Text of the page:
Freeman v. Astrue, No. 4:2009cv00047 - Document 9 (E.D. Mo. 2010)

Court Description: MEMORANDUM AND ORDER IT IS HEREBY ORDERED that the decision of the Commissioner is affirmed. A separate judgment in accordance with this Memorandum and Order is entered this same date. Signed by Honorable Catherine D. Perry on January 5, 2010. (MCB)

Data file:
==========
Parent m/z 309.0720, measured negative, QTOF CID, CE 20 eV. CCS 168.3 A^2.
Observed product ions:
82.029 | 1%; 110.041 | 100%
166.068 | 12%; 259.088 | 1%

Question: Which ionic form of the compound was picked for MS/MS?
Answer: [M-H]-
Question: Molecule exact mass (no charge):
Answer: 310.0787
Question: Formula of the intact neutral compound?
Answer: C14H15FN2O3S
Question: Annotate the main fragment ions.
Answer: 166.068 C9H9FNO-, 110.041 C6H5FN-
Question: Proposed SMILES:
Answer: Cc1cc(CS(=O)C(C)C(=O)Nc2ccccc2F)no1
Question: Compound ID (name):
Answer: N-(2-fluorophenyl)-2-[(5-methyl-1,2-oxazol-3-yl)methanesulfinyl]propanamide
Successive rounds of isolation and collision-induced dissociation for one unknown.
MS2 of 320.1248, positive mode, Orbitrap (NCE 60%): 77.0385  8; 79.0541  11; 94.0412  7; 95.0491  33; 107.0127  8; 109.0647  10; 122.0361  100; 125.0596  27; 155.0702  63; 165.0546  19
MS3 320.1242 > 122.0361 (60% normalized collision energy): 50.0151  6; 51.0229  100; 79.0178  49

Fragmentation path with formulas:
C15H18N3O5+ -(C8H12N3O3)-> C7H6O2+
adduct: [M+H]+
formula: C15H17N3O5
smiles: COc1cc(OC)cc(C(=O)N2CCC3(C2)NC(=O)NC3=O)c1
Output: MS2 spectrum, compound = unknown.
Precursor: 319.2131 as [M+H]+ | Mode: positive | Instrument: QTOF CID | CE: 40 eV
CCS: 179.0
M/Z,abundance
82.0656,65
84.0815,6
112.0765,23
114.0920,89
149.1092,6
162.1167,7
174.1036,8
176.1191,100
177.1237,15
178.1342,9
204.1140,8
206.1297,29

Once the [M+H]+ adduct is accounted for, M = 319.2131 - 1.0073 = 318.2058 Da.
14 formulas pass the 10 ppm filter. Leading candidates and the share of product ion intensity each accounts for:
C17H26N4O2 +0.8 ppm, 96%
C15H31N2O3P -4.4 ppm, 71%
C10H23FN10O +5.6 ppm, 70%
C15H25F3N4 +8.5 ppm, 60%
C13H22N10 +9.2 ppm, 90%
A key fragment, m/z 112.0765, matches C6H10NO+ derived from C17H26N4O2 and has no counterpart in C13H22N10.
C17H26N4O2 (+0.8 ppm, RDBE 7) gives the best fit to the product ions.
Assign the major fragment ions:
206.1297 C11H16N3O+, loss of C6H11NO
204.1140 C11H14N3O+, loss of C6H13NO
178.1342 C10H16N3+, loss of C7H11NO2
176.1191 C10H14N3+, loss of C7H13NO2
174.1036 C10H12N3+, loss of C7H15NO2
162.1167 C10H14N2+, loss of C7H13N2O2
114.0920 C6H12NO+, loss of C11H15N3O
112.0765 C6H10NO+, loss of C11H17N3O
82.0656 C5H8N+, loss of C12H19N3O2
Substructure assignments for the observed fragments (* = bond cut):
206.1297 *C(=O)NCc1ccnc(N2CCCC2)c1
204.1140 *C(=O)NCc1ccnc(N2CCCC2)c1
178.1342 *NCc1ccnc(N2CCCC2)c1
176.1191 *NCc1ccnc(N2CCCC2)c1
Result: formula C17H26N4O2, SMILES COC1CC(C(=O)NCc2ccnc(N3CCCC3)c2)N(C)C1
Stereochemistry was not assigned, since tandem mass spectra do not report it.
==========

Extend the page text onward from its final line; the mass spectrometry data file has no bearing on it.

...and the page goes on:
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UNITED STATES DISTRICT COURT EASTERN DISTRICT OF MISSOURI EASTERN DIVISION MYRA L. FREEMAN, Plaintiff, vs. MICHAEL J. ASTRUE, Commissioner of Social Security, Defendant. ) ) ) ) ) ) ) ) ) ) Case No. 4:09CV47 CDP MEMORANDUM AND ORDER This is an action under 42 U.S.C. § 405(g) for judicial review of the Commissioner s final decision denying Myra L. Freeman s application for disability insurance benefits under Title II of the Social Security Act, 42 U.S.C. §§ 401 et seq. Claimant Freeman brings this action asserting that she was disabled because of neck and back problems coupled with anxiety and depression stemming from an injury she sustained when stepping off of a malfunctioning elevator. The Administrative Law Judge concluded that Freeman is not disabled. Freeman appeals the decision denying her benefits. Because I conclude that the ALJ s decision is supported by substantial evidence, I will affirm the decision. Procedural History On December 20, 2005, Myra L. Freeman filed an application for a Period of Disability and Disability Insurance Benefits. Freeman alleged disability beginning November 30, 2004. The Social Security Administration initially denied Freeman s application on March 3, 2006. Thereafter, Freeman filed a timely appeal and a request for hearing on April 4, 2006. Freeman appeared and testified at a hearing held on May 2, 2007. On June 18, 2007, The ALJ issued an opinion upholding the denial of benefits. The Appeals Council of the Social Security Administration then denied Freeman s request for review on November 14, 2008. The ALJ s decision thus stands as the final determination of the Commissioner. Freeman filed his appeal on January 8, 2009. Evidence before the ALJ In November 2000, Freeman injured herself when she stepped off an elevator. The elevator car did not rise to the level of the floor and she tripped, fell onto her side and twisted her neck when she rammed her head into the far wall. Since her accident, Freeman has been in and out of medical care up to the date of her hearing. In a report completed on January 6, 2006, Freeman indicated that she is sometimes able to go for a walk of up to a mile or two, but that she has difficulty with hygiene due to pain, especially with hair and make-up. The report also -2- indicated that Freeman is able to drive, do light household chores, microwave food, shop for groceries, pay bills, visit people, and play cards. Freeman tries not to lift over 10 pounds and cannot sit for very long, making driving difficult. Freeman indicated that she does not handle stress well, but is good at following instructions, getting along with authority figures, and handling changes in her routine. In a Pain Questionnaire, Freeman indicated that she has intense pain in her neck, shoulders, arms, and lower back on a daily basis. At the time of her hearing in May 2007, Freeman was working one day a week for 5 hours as a bartender. Before that, Freeman had previously worked as a secretary and receptionist at several law firms. Medical Records In the week following the November 2000 accident, Freeman was treated at St. Mary s Health Center by Gary Gray, M.D. Dr. Gray gave her permission to return to work seven days after the fall with instructions to take frequent breaks. Freeman saw Cheryl Faber, M.D. on November 15, 2000 with complaints of headaches and neck pain. Freeman was given a prescription for physical therapy and referred to Paul Young, M.D. She had continued complaints of head and neck pain combined with tightness and immobility of her right shoulder and arm. On February 26, 2001, Dr. Young advised Freeman to cut back on her smoking and recommended conservative treatment of anti-inflammatory medication and muscle -3- relaxants. In August 2001, the claimant was evaluated by Frank Petkovich, M.D., an orthopedic surgeon. Dr. Petkovich saw the claimant for an independent evaluation of her neck pain and the shooting pain in her upper left extremity. Dr. Petkovich recommended a more aggressive physical therapy program. After the results of an October 22, 2001 cervical myelogram from Missouri Baptist revealed disk herniations at C5-C6 and C6-C7, Dr. Petkovich recommended Freeman be scheduled for an anterior cervical discectomy and interbody fusion. On December 20, 2001, Freeman underwent surgery at Missouri Baptist Medical Center for a C5-6, C6-7 partial vertebrectomy, C5-6, C6-7 microdissection, C5-6, C6-7 anterior cervical fusion, and a C5-6, C6-7 anterior cervical plating and preparation of structural allograft. Six months following her surgery, Freeman was treated by John D. Graham, M.D. at the Pain Treatment Center. From May 2002 to June 2002, Dr. Graham recommended trigger point injections. On June 17, 2002 Dr. Graham noted that physical therapy had reported significant improvements and that Freeman s range of motion was very close to normal. Dr. Graham opined that she had reached maximum medical improvement. Dr. Graham did not see the claimant again until July 2004. Freeman continued under the care of Dr. Kennedy, who saw her on a -4- monthly basis. Dr. Kennedy released her for work on July 29, 2002 with no lifting over 10 pounds. However, at that time Dr. Kennedy also noted an incomplete fusion at C5-6. On August 28, 2002 Freeman started on home cervical traction. In October 2002, Dr. Kennedy recommended surgery for a posterior fusion. On December 3, 2002 Freeman underwent surgery at Missouri Baptist Medical Center for cervical pseudoarthrosis, bilateral foraminotomies, microdissection, posterior cervical fusion, and segmental instrumentation and harvesting and preparation of structural iliac crest graft, all for C5-6 and C6-7. The claimant s incisions were good and the staples were removed on December 11, 2002. The claimant was then referred for physical therapy. On May 1, 2003, a cervical spine x-ray revealed stable appearance and fusion from C5 to C7 with stabilization hardware. Dr. Kennedy recommended chiropractic adjustments on May 29, 2003. On July 1, 2003, Dr. Kennedy reported Freeman had excellent range of motion and normal strength, but with ongoing pain. She was to be seen on an as needed basis and was allowed to work without restrictions. Freeman was examined by Shawn L. Berkin D.O. on October 13, 2003 for an independent medical evaluation of her November 2000 injury. At the evaluation, Freeman indicated that she had pain and tenderness in her neck and left arm, that she used a TENS unit to control her symptoms, that muscle spasms in her neck would disrupt her sleep, and that numbness and pain specifically affected -5- her when lifting, washing dishes, and driving her car. Dr. Berkin diagnosed her with various afflictions affecting her C5 to C7 intervertebral disks and opined she had a permanent partial disability of 55% of the body. Dr. Berkin recommended a 35 pound lifting restriction from the level of the waist to the chest as a single event and a 25 pound lifting restriction on an occasional basis. He recommended that Freeman avoid lifting or working with her arms above her shoulders, sitting with her neck in a fixed position for an extended period of time, and rapid movement of her head and neck. If required to perform high exertion activities, she should be permitted frequent breaks to avoid exacerbation of her symptoms or further injury. Freeman saw Douglas Parashak, M.D. on March 11, 2004. At this time, she had complaints of stress and anxiety. She denied headaches and her neck was supple with a full range of motion. Dr. Parashak generally discussed anxiety with the claimant and gave a prescription for pain medication for sleep at the patient s request. On April 18, 2004, Dr. Berkin re-examined the claimant. At this time, the claimant indicated that since her surgery she has experienced persistent pain in her lower back at the site of her bone graft. There was tenderness over the left buttock over the donor site scar. The scar itself was soft and well-healed with out swelling or inflammation. Range of motion of the lumbar spine was normal in all planes of movement. There was no tenderness in her legs or thighs and Freeman was able to -6- elevate on her toes and heels without difficulty. The accident in November 2000 was found to be a substantial factor in causing the chronic symptoms over the donor site scar. Freeman returned to Dr. Parashak on June 24, 2004 with increased panic attacks and chronic neck pain. Her panic attacks were developing into a more significant form of depression and she was reportedly fired from her job because of difficulty concentrating. Her neurological examination was still intact and no physical symptoms with her back or neck were indicated. The claimant was to start a formalized pain management treatment on July 7, 2004. In July of 2004 Freeman returned to see Dr. Graham, whom she has last seen in June 2002. Dr. Graham instructed her to start a home exercise program, but she stated she was too busy to follow through on a regular basis. Office notes indicate that Freeman worked as a legal secretary at this time and that she walked during lunch. Dr. Graham began a series of trigger point injections and prescribed physical therapy. Dr. Graham also recommended regular stretching and exercise. In an August 9, 2004 note to Dr. Kennedy, Dr. Graham reported that Freeman was feeling better and that her pain was reduced. She had been active in physical therapy and significant improvement in her condition had been noted. Her range of motion was excellent and no spasm or trigger points were detected. Dr. Graham indicated that she was reaching maximum medical improvement. -7- Although Freeman s alleged onset date is November 30, 2004, there are no records of medical treatment between August of 2004 and November 2005. On November 4, 2005, Freeman saw Dr. Parashak with complaints of headache, dizziness, and body aches for the past week. She complained predominately of maxillary pain. Her neck was supple with full rain of motion, her lungs were clear and, and her neurological examination was intact. Dr. Parashak s impression was sinusitis. On February 6, 2006, Freeman saw Thomas Davant Johns, Ph.D. for a psychological examination alleging neck and back problems as well as anxiety and depression. Dr. Johns diagnosed a mild depressive disorder, a panic disorder without agoraphobia, and a pain disorder associated with psychological factors and her general medical condition. Dr. Johns found the claimant would be markedly impaired in her ability to complete simple tasks in a timely manner over a sustained period of time without interruption by symptoms of chronic pain, depression, and/or anxiety. On March 29, 2006, Dr. Parashak issued a statement that the claimant had chronic pain and was unable to sit for prolonged periods of time. Dr. Parashak issued this statement to suggest that the claimant should be excused from jury duty. On April 13, 2006, the claimant returned to Dr. Kennedy with complaints of -8- intermittent numbness in both arms and hands. This numbness particularly bothered the claimant at night or while driving. The claimant s range of motion was fairly good, she was alert and fully oriented, her reflexes were brisk, and she showed normal tone and bulk throughout. Dr. Kennedy noted interbody fusion between C5-6 and C6-7. Minimal disc bulging was present at C3-4 and C4-5. On June 7, 2006, Freeman was seen for a new patient visit by Rachel A. Feinberg, M.D. Freeman reported lowback and neck pain. Dr. Feinberg found that she was compressed and rotated in the thoracic spine. The treatment recommendation was physical therapy including myofascial release, muscle energy, neuromobilization, and mobilization of the spine. There is no indication that the claimant pursued physical therapy and there are no further records from Dr. Feinberg. On April 20, 2007, Freeman saw Dr. Parashak primarily for irritation of the tongue. The tongue was unremarkable except for a mild white coating. The claimant had no difficulty swallowing. The claimant reported no headaches, lightheadedness, dizziness, fevers, chills, cough, wheezing, shortness of breath, abdominal pain, nausea, vomiting, radicular back pain, or change in bowel or bladder function. Her neck was supple with full range of motion and her neurological examination was unremarkable. On April 20, 2007, Dr. Parashak completed a Physician s Assessment for -9- Social Security Disability Claim and reported that the claimant was unable to sustain greater than 8 hours of work due to muscle pain and stiffness. He noted that she also reported increased anxiety and chronic pain due to anxiety attacks at this time. Freeman saw Cheryl Lankford, a licensed massage therapist, between June 2006 and April 2007. Lankford stated that the claimant had muscle deterioration due to scar tissue formed from her accident and surgery. Lankford suggest ongoing massage for release of scar tissue and trigger points. Legal Standard A court s role is to determine whether the Commissioner s findings are supported by substantial evidence on the records as a whole. Growell v. Apfel, 2542 F.3d 793, 796 (8th Cir. 2001). Substantial evidence is less than a preponderance, but is enough so that a reasonable mind would find it adequate to support the ALJ s conclusion. Prosch v. Apfel, 201 F.3d 1010, 1012 (8th Cir. 2000). As long as there is substantial evidence on the record as a whole to support the Commissioner s decision, a court may not reverse it because substantial evidence exists in the record that would have supported a contrary outcome, id., or because the court would have decided differently. Browning v. Sullivan, 958 F.2d 817, 822 (8th Cir. 1992). In determining whether existing evidence is substantial, a court considers evidence that detracts from the Commissioner s decision as well - 10 - as evidence that supports it. Singh v. Apfel, 222 F.3d 448, 451 (8th Cir. 2000) (quoting Warburton v. Apfel, 188, F.3d 1047, 1050 (8th Cir. 1999)). To determine whether the decision is supported by substantial evidence, the Court is required to review the administrative record as a whole to consider: 1. 2. 3. 4. the credibility findings made by the Administrative Law Judge; the education, background, work, and age of the claimant; the medical evidence from treating and consulting physicians; the plaintiff s subjective complaints relating to exertional and nonexertional impairments; 5. any corroboration by third parties of the plaintiff s impairments; and 6. the testimony of vocational experts when required which is based upon a proper hypothetical question. Brand v. Secretary of Dep t of Health, Educ. & Welfare, 623 F.2d 523, 527 (8th Cir. 1980). Disability is defined in the social security regulations as the inability to engage in any substantial gainful activity by reason of any medically determinable physical or mental impairment which can be expected to last for a continuous period of not less than twelve months. 42 U.S.C. § 416(i)(1); 42 U.S.C. § 1382c(a)(3)(A); 20 C.F.R. §§404.1505(a) and 416.905(a). In determining whether a claimant is disabled, the Commissioner must evaluate the claim using a five-step procedure. First, the Commissioner must decide if the claimant is engaging in substantial gainful activity. If the claimant in engaging in substantial gainful activity, she is not disabled. - 11 - Second, the Commissioner determines if the claimant has a severe impairment which significantly limits the claimant s physical or mental ability to do basic work activities. If the claimant s impairment is not severe, she is not disabled. Third, if the claimant is found to have a severe impairment, the Commissioner then evaluates whether the impairment meets or exceeds a listed impairment found in 20 C.F.R. Part 404, Subpart P, Appendix 1. If the impairment satisfies a listing in Appendix 1, the Commissioner will find the claimant disabled. Fourth, if the Commissioner cannot make a decision based on the claimant s current work activity or medical facts alone, and the claimant has a severe impairment, the Commissioner then reviews whether the claimant can perform her past relevant work. If the claimant can perform her past relevant work, she is not disabled. Fifth, if the claimant cannot perform her past relevant work, the Commissioner must evaluate whether the claimant can perform other work in the national economy. If not, the Commissioner declares the claimant is disabled. 20 C.F.R. §§ 404.1520 and 416.920. When evaluating evidence of subjective complaints, the ALJ is never free to ignore the subjective testimony of the plaintiff, even if it is uncorroborated by - 12 - objective medical evidence. Basinger v. Heckler, 725 F.2d 1166, 1169 (8th Cir. 1984). The ALJ may, however, disbelieve a claimant s subjective complaints when they are inconsistent with the record as a whole. See, e.g., Battles v. Sullivan, 992 F.2d 657, 660 (8th Cir. 1990). In considering the subjective complaints, the ALJ is required to consider the factors set out by Polaski v. Heckler, 739 F.2d 1320 (8th Cir. 1984), which include: claimant s prior work record, and observations by third parties and treating and examining physicians relating to such matters as: (1) the objective medical evidence; (2) the subjective evidence of the duration, frequency, and intensity of plaintiff s pain; (3) any precipitating or aggravating factors; (4) the claimant s daily activities; (5) the dosage, effectiveness and side effects of any medication; and (6) the claimant s functional restrictions. Id. at 1322. The ALJ s Findings After hearing Freeman s testimony at the hearing, the ALJ called a Vocational Expert, Brenda Young. In response to hypothetical questions, the Vocational Expert opined that although Freeman could not perform her past relevant work because of her lifting restrictions, there were substantial numbers of jobs that Freeman could perform. In response to a hypothetical question posed by Freeman s counsel, the vocational expert agreed that these jobs would not be available if the ALJ believed Dr. John s testimony that Freeman could not complete even simple tasks over a substantial period of time. - 13 - The ALJ found that Freeman did not suffer from a disability within the meaning of the Social Security Act at any time through the date of the decision. He issued the following specific findings: 1. The claimant meets the insured status requirements of the Social Security Act through March 31, 2010. 2. The claimant has not engaged in substantial gainful activity since November 30, 2004, the alleged onset date. (20 C.F.R. 404.1520(b) and 404.1571 et seq.). 3. The claimant has the severe impairments of degenerative disc disease of the spine, a depressive disorder and an anxiety disorder (20 C.F.R. § 404.1520©)). 4. The claimant does not have an impairment or combination of impairments that meets or medically equals any of the listed impairments in 20 C.F.R. Part 404, Subpart P, Appendix 1 (20 C.F.R. §§ 404.1520(d), 404.1525 and 404.1526). 5. After careful consideration of the entire record, the undersigned finds that the claimant has the residual functional capacity to lift 10 pounds occasionally and less than 10 pounds frequently. She requires a sit/stand option. She can occasionally climb stairs, and ramps, but never ropes, ladders and scaffolds. She can occasionally balance, occasionally stoop, occasionally crouch, occasionally kneel, and occasionally crawl. She should avoid concentrated exposure to hazards of unprotected heights. In addition, she can understand, remember, and carry out at least simple instructions and non-detailed tasks. She can respond appropriately to supervisors and co-workers and can work in contact with the public. 6. The claimant is unable to perform any past relevant work (20 C.F.R. § 404.1565). 7. The claimant was born on December 31, 1960 and was 43 years old, which is defined as a younger individual aged 18-44, on the - 14 - alleged disability onset date (20 C.F.R. § 404.1563). The claimant is now age 46, which is defined as a younger individual. 8. The claimant has more than a high school education and is able to communicate in English (20 C.F.R. § 404.1564). 9. Transferability of job skills is not material to the determination of disability because using the Medical-Vocational Rules as a framework supports a finding that the claimant is not disabled, whether or not the claimant has transferable job skills (See SSR 82-41 and 20 C.F.R. Part 404, Subpart P, Appendix 2). 10. Considering the claimant s age, education, work experience, and residual functional capacity, there are jobs that exist in significant numbers in the national economy that the claimant can perform (20 C.F.R. 404.1560(c) and 404.1566). 11. The claimant has not been under a disability, as defined in the Social Security Act, from November 30, 2004 through the date of this decision (20 C.F.R. 404.1520(g)). Discussion When reviewing a denial of Social Security benefits, a court cannot reverse an ALJ s decision simply because the court may have reached a different outcome, or because substantial evidence might support a different outcome. Jones ex rel. Morris v. Barnhart, 315 F.3d 974, 977 (8th Cir. 2003); Woolf v. Shalala, 3 F.3d 1210, 1213 (8th Cir. 1993). Rather, the court s task is a narrow one: to determine whether there is substantial evidence on the record as a whole to support the ALJ s decision. 42 U.S.C. § 405(g); Estes v. Barnhart, 275 F.3d 722, 724 (8th Cir. 2002). The answer to that question is yes. - 15 - Claimant argues that the Commissioner failed to file his answer within the 63 days as required by Fed. R. Civ. P. 6(d). Even assuming, arguendo, that the answer was filed three days late, a judgment on the pleadings is not appropriate here. There are material issues of fact and the claimant is not entitled to judgment as a matter of law. See Faibisch v. Univ. of Minn., 304 F.3d 797, 803 (8th Cir.2002). A default judgment is a drastic sanction that should only be employed in an extreme situation, especially in cases against the United States, its officers, or its agencies. See Fed. R. Civ. P. 55(d). In her brief in support of her complaint, Freeman asserts that it is patently obvious that the ALJ s findings, to the effect of the Plaintiff s subjective complaints of pain are not credible, are fallacious and not supported by the evidence in the records. Pl. s Br. at 10. In determining subjective complaints of pain, the ALJ must consider all evidence relating to the complaints, including the claimant s prior work record and third party observations as to: 1) the claimant s daily activities; 2) the duration, frequency and intensity of the pain; 3) any precipitation or aggravating factors; 4) the dosage effectiveness and side effects of medication; and 5) any functional restrictions. Polasiki v. Heckler, 739 F.2d 1320 (8th Cir.1984). After considering such factors, the ALJ may discredit subjective complaints of pain if there are inconsistencies in the evidence as a whole. Id. The ALJ noted that while the claimant s medically determinable - 16 - impairments could reasonably be expected to produce some of the alleged symptoms . . . that the claimant s statements concerning the intensity, persistence, and limiting effects of these symptoms are not entirely credible. In making this determination, the ALJ considered the claimant s work history, her medication, the claimant s subjective complaints of pain, and the objective medical records. Central to the ALJ s determination was 1) the lack of consistent or current medical treatment; 2) the 13 month lapse between the alleged disability onset date and the filing of the disability benefits application; and 3) the lack of limitations placed on the claimant her treating and examining physicians (Dr. Graham, Dr. Faber, Dr. Young, Dr. Petkovich, Dr. Kennedy, Dr. Feinberg, and Dr. Pashak). The ALJ has adequately considered the claimant s subjective complaints for pain and supported his conclusion with substantial evidence on the record. Freeman next argues that the ALJ failed to consider the combined effect of all of her impairments. Specifically, she argues that the ALJ failed to take into account the effect of [her] psychological impairments as they are combined with her physical impairments. Pl. s Br. at 11. Freeman bases this argument on the two hypotheticals posed to the vocational expert by the ALJ. Tr. 45-47. Freeman claims that these hypotheticals did not account for the psychological impairments as diagnosed by Dr. Johns. The vocational expert opined that if Freeman could not even complete even simple tasks, then she would be disabled. - 17 - When the claimant suffers from nonexertional impairments that effect residual capacity, testimony of a vocational expert is required to determine what work a person with the claimant s impairments may perform. Hypotheticals posed to a vocational expert must include all physical and mental impairments the ALJ finds to be credible. House v. Shalala, 34 F.3d 691, 694 (8th Cir. 1994). The ALJ gave less weight to Dr. Johns testimony as there was little objective evidence that the claimant would be markedly impaired in her ability to complete simple tasks in a timely manner over a sustained period of time. The ALJ adequately explained his reasoning for discounting Dr. Johns opinion. The Claimant has not sought any other psychological treatment or opinions regarding her depressive disorder as diagnosed by Dr. Johns. Because the ALJ provided a reasoned basis for his discounting of Dr. Johns opinion, he was not required to include those limitations in his questions to the vocational expert. Thus, the ALJ properly posed hypotheticals to the vocational expert and adequately considered the combined effects of all of the claimant s impairments that the ALJ found credible. The Commissioner, therefore, met his burden of proving that the claimant was capable of performing other jobs in the national economy that are consistent with her medically determinable impairments, age, education, and work experience. - 18 - Conclusion For the aforementioned reasons, the ALJ s determination that Freeman was not disabled is supported by substantial evidence in the record as a whole. The decision should therefore be upheld. Accordingly, IT IS HEREBY ORDERED that the decision of the Commissioner is affirmed. A separate judgment in accordance with this Memorandum and Order is entered this same date. CATHERINE D. PERRY UNITED STATES DISTRICT JUDGE Dated this 5th day of January, 2010. - 19 -